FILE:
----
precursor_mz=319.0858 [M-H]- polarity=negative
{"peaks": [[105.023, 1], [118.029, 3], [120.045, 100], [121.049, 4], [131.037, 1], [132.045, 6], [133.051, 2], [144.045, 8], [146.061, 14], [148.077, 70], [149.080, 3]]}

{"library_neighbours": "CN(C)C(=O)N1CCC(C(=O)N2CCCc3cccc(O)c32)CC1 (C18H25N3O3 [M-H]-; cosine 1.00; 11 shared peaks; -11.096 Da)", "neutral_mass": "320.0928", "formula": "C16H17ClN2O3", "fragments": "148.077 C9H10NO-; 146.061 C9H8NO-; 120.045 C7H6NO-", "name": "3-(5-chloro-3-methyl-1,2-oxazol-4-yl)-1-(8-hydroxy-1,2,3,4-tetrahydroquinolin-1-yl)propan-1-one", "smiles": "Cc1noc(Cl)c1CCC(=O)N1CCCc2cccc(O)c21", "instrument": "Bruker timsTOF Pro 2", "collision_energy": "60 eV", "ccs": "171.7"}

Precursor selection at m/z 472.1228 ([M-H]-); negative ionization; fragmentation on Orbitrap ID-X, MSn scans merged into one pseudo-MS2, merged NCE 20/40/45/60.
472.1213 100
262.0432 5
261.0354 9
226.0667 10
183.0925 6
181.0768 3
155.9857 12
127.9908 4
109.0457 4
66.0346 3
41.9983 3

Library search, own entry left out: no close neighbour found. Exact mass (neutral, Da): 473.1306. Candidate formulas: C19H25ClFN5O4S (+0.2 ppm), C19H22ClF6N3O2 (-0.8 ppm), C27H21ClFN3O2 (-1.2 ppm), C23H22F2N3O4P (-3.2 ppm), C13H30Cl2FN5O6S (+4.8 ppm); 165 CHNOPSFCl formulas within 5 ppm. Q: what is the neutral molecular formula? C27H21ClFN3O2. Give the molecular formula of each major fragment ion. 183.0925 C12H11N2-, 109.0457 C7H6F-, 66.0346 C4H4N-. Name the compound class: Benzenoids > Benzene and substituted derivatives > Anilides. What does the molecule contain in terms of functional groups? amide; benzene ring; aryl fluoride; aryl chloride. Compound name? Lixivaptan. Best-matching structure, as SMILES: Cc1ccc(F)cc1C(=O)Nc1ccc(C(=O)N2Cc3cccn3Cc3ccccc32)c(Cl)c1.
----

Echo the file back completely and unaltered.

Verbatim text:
precursor_mz=319.0858 [M-H]- polarity=negative
{"peaks": [[105.023, 1], [118.029, 3], [120.045, 100], [121.049, 4], [131.037, 1], [132.045, 6], [133.051, 2], [144.045, 8], [146.061, 14], [148.077, 70], [149.080, 3]]}

{"library_neighbours": "CN(C)C(=O)N1CCC(C(=O)N2CCCc3cccc(O)c32)CC1 (C18H25N3O3 [M-H]-; cosine 1.00; 11 shared peaks; -11.096 Da)", "neutral_mass": "320.0928", "formula": "C16H17ClN2O3", "fragments": "148.077 C9H10NO-; 146.061 C9H8NO-; 120.045 C7H6NO-", "name": "3-(5-chloro-3-methyl-1,2-oxazol-4-yl)-1-(8-hydroxy-1,2,3,4-tetrahydroquinolin-1-yl)propan-1-one", "smiles": "Cc1noc(Cl)c1CCC(=O)N1CCCc2cccc(O)c21", "instrument": "Bruker timsTOF Pro 2", "collision_energy": "60 eV", "ccs": "171.7"}

Precursor selection at m/z 472.1228 ([M-H]-); negative ionization; fragmentation on Orbitrap ID-X, MSn scans merged into one pseudo-MS2, merged NCE 20/40/45/60.
472.1213 100
262.0432 5
261.0354 9
226.0667 10
183.0925 6
181.0768 3
155.9857 12
127.9908 4
109.0457 4
66.0346 3
41.9983 3

Library search, own entry left out: no close neighbour found. Exact mass (neutral, Da): 473.1306. Candidate formulas: C19H25ClFN5O4S (+0.2 ppm), C19H22ClF6N3O2 (-0.8 ppm), C27H21ClFN3O2 (-1.2 ppm), C23H22F2N3O4P (-3.2 ppm), C13H30Cl2FN5O6S (+4.8 ppm); 165 CHNOPSFCl formulas within 5 ppm. Q: what is the neutral molecular formula? C27H21ClFN3O2. Give the molecular formula of each major fragment ion. 183.0925 C12H11N2-, 109.0457 C7H6F-, 66.0346 C4H4N-. Name the compound class: Benzenoids > Benzene and substituted derivatives > Anilides. What does the molecule contain in terms of functional groups? amide; benzene ring; aryl fluoride; aryl chloride. Compound name? Lixivaptan. Best-matching structure, as SMILES: Cc1ccc(F)cc1C(=O)Nc1ccc(C(=O)N2Cc3cccn3Cc3ccccc32)c(Cl)c1.